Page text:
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Permanent Link: http://ufdc.ufl.edu/IR00002145/00001
 Material Information
Title: Keep Your Baby's Food Safe
Physical Description: Fact Sheet
Creator: Simonne, Amy
Publisher: University of Florida Cooperative Extension Service, Institute of Food and Agriculture Sciences, EDIS
Place of Publication: Gainesville, Fla.
Publication Date: 2001
 Notes
Acquisition: Collected for University of Florida's Institutional Repository by the UFIR Self-Submittal tool. Submitted by Melanie Mercer.
Publication Status: Published
General Note: "Publication date: December 2001."
General Note: "FCS 8543"
 Record Information
Source Institution: University of Florida Institutional Repository
Holding Location: University of Florida
Rights Management: All rights reserved by the submitter.
System ID: IR00002145:00001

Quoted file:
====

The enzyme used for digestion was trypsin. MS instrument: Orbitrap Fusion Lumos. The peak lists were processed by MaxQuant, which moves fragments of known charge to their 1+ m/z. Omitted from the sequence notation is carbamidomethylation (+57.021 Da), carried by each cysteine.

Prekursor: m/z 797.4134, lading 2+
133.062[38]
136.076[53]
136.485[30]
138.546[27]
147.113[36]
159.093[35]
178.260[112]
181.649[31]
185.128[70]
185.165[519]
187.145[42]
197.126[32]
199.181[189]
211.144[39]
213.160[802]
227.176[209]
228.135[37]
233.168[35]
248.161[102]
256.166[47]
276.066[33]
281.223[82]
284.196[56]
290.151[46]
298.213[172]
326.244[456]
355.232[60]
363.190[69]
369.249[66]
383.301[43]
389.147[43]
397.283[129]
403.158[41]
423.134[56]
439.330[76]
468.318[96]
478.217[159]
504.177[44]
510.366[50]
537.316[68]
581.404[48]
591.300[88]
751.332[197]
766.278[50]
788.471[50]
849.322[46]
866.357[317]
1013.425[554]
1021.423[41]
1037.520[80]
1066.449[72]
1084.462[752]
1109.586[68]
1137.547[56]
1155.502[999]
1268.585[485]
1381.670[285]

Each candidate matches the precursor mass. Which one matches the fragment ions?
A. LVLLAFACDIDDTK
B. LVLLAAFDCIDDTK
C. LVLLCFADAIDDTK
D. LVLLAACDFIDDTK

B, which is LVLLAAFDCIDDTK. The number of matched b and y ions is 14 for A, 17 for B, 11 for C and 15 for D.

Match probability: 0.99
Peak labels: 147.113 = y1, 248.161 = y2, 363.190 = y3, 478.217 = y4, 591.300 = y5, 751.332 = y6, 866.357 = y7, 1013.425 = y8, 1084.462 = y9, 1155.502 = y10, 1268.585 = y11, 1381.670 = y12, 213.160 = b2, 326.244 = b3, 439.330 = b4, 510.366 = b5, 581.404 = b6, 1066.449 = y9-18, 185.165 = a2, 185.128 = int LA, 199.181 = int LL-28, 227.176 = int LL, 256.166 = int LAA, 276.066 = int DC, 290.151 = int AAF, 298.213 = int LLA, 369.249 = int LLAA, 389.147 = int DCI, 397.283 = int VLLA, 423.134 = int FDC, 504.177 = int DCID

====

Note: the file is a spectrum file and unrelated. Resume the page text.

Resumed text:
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1.This document is FCS 8543, one of a series of the Department of Family, Youth and Community Sciences, Florida Cooperative Ext ension Service, Institute of Food and Agricultural Sciences, University of Florid a. Publication date: December 2001. First published as Keep Your Infants Food Safe : November 1996. Revised: December 2001. Please visit the EDIS Web site at http://edis.ifas.ufl.eduThe Institute of Food and Agricultural Sciences is an equal oppor tunity/affirmative action employer authorized to provide resea rch, educational information and other services onl y to individuals and institutions that f unction without regard to race, color, se x, age, handicap, or national origin. For information on obtaining other extens ion publications, contact your c ounty Cooperative Extension Servi ce office. Florida Cooperative Extension Service / Institute of Food and Agricultural Sciences / Un iversity of Florida / Christine Taylor Waddill, Dean 2.Original written by Mark Tamplin, PhD, fo rmer Associate Professor, Food Safety; re vised by Amy Simonne, PhD, Assistant Profe ssor, Food Safety and Quality, and reviewed by Linda B. Bobroff, PhD, RD, LD/N, Asso ciate Professor, Foods and Nutr ition and Isabel Valentin-Oquend o, MS, RD, LD/N, Assistant-In and Curriculum Coordinator, Family Nutrition Program, Department of Family, Youth and Community Sciences, Cooperat ive Extension Service, Institute of Food and Agricultural Sciences, University of Florida, Gainesville, 32611. FCS8543Keep Your Baby's Food Safe1Amy Simonne and Mark Tamplin2Bacteria and other germs can make foods unsafe. You cannot see or smell germs. If germs get into food, this can cause a foodborne illness. Your baby has a greater risk for a foodborne illness than you do. This is because your baby is smaller, with an immune system that is still developing. You can help protect your baby from foodborne illness by handling foods safely. To keep your baby's food safe, follow food safety rules when buying, storing and preparing foods. This publication will tell you how to: Buy safe foods for your baby. Store your baby's food safely at home. Prepare your baby's food safely. Keep and prepare leftovers safely. Be aware of hazardous foods that you should not feed to your baby.Buy Safe Foods for Your BabyHarmful germs that can make your baby sick can get into foods through cracks and openings in food packages. So, only buy baby foods in undamaged packages. Do not buy cans that have dents or bulges. Reject packages that are torn or damaged, or glass jars that are cracked or have loose lids. Baby food jars have a safety button on the lid. Check each jar to be sure the button is down. Do not buy or use jars if the safety button is popped up. While you shop, keep raw meat packages away from other foods. Raw meats and their juices have germs that can make your baby sick.